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Anger Management Isn't About Managing Anger

Updated: Oct 17, 2019

I like working with people who believe they need anger management. Sometimes, a family member tells them they need help managing anger and other times they’ve been court ordered to complete an anger management program. Regardless, I find individuals who need this type of counseling to have some things in common, which are quite treatable.

They Aren’t Usually Angry People

The first thing they have in common, is that they tend to not actually be angry people. Most people will say something like, “it’s actually hard to get me angry” or “it was really just that one time, otherwise I am pretty peaceful.” So, what is the deal, why anger management?

How Our Parents Shape How We Relate to Anger

Most people in need of anger management tend to keep a clear head, but there are certain moments that can be very triggering. In my experience, these triggers usually relate to how their parents talked and treated them during childhood. It doesn’t necessarily mean their parents displayed the same angry or aggressive behavior they did that led them to anger management. A lot of the time this looks like a parent(s) who demands answers from their child, does not give their child emotional or physical privacy, corners their child, doesn’t trust their child, or often dismisses their child’s needs.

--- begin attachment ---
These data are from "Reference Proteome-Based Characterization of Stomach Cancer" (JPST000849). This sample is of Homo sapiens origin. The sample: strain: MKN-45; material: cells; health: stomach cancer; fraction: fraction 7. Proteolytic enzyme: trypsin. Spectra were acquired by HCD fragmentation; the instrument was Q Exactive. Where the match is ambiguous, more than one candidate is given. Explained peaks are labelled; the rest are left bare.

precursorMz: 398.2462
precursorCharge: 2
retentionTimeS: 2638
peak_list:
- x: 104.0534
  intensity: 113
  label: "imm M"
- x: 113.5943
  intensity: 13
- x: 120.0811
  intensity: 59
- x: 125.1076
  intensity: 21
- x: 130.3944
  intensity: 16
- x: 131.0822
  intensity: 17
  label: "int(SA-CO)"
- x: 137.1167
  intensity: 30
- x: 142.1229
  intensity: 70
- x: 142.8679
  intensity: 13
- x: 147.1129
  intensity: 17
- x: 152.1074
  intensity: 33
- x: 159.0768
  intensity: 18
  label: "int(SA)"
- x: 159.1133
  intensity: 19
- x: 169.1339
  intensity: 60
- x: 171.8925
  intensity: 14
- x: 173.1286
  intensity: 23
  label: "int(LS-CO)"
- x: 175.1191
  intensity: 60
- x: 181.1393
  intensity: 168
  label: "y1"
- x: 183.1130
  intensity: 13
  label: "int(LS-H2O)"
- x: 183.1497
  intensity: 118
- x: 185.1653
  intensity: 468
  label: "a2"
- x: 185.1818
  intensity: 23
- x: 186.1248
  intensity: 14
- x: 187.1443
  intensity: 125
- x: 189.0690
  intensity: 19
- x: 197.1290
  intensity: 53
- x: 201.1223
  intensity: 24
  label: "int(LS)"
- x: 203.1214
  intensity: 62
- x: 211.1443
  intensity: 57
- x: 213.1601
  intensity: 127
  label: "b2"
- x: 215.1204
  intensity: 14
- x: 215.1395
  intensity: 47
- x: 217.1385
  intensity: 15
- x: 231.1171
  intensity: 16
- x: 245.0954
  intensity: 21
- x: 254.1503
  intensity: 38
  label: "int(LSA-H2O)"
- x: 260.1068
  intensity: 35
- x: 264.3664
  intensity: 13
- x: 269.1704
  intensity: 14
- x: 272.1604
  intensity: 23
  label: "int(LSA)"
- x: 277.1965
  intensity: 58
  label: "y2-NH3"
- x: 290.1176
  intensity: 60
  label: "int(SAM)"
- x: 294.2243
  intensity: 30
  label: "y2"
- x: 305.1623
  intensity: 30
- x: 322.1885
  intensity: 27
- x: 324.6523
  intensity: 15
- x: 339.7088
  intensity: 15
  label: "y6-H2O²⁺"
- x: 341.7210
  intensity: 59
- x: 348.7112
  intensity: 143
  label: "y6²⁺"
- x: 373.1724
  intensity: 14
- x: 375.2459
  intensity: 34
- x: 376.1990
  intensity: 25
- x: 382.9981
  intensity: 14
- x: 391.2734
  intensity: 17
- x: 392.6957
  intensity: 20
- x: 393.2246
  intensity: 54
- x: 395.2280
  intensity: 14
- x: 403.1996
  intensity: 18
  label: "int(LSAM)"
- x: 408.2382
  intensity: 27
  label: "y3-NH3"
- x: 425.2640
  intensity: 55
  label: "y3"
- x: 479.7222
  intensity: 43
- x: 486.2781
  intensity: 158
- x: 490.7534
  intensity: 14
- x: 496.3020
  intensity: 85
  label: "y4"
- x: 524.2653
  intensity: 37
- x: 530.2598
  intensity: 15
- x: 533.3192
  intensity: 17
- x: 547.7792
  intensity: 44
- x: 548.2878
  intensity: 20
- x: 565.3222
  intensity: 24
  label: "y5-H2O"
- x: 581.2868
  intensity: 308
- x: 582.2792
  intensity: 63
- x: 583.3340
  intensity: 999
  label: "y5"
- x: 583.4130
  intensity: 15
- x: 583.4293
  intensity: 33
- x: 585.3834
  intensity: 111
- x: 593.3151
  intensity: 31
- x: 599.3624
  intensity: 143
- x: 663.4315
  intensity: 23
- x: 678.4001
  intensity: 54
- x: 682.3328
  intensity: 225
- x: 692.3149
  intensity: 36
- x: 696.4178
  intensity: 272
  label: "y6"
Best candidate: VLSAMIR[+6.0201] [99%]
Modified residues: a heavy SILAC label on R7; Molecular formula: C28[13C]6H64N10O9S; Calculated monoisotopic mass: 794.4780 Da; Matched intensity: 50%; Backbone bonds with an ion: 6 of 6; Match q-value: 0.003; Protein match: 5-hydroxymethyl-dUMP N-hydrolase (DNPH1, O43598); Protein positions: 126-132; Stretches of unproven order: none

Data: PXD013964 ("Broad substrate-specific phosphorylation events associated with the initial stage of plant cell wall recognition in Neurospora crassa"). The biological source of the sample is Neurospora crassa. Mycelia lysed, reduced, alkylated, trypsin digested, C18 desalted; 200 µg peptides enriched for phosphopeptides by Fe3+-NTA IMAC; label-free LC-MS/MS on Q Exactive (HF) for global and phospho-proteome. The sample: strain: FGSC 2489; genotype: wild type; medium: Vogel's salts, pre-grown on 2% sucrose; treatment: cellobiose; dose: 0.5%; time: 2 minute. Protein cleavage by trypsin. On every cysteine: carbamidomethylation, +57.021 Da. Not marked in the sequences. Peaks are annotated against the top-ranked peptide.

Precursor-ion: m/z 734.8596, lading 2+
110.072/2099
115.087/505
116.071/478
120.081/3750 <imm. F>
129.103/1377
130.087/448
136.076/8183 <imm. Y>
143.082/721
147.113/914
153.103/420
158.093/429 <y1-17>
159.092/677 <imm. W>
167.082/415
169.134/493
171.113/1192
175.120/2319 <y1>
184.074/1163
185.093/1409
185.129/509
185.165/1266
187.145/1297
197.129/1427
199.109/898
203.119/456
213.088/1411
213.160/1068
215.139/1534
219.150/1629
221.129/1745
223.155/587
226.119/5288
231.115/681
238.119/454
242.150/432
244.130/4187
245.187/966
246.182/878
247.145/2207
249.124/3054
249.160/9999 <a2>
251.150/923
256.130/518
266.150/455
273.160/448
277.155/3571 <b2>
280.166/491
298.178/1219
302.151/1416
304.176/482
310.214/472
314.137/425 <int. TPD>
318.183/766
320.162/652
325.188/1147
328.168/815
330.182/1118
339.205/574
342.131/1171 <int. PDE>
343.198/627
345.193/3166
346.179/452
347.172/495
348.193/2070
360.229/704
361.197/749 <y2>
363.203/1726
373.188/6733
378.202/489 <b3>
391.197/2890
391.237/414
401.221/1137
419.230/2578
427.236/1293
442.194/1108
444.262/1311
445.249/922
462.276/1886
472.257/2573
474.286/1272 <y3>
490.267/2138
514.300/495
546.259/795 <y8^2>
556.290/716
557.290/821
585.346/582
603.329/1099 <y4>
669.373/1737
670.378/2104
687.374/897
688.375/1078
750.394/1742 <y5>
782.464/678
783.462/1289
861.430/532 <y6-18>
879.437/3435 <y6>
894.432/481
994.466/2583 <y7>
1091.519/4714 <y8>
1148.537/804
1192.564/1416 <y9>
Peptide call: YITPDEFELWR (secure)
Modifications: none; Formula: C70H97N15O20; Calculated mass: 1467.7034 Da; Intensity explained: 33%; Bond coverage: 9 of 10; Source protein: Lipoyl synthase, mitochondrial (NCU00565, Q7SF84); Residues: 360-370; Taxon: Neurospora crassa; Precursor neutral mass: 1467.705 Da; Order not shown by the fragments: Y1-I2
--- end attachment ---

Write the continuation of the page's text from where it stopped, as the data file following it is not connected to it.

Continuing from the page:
This leads to triggers that can bring people back to the same feelings they had during childhood. Many people describe these feelings as helplessness, feeling out of control, fear, or anxiety (quick nugget: did you know the same part of your brain that controls anxiety also controls anger and the feelings are often confused). When these triggers from childhood manifest in an adult, it often comes out in the form of anger or aggression. This tends to be a protection mechanism because a person’s brain links the helplessness or out of control feeling to when they were a child and someone much bigger than they were (a parent) was dictating demands.


What I like about working with individuals who find themselves in these situations is that the past has real and serious consequences on the present. People in these situations tend to find themselves, at first, not understanding how the past affects the present but quickly realize its importance. Using EMDR, people often find quick relief from the cycle of anger or aggression and the results thus far have been very positive!

EMDR helps by de-coupling the link between childhood and the present. This way, when an event is unfolding in the present that has a similar “feel” to how they felt in the past, they are able to stay in adult self and not go back to the feelings they had as a child. Staying in your adult “form” helps people see clearly, choose their words and reactions, understand when they need to de-escalate their emotions, and ultimately, make better decisions.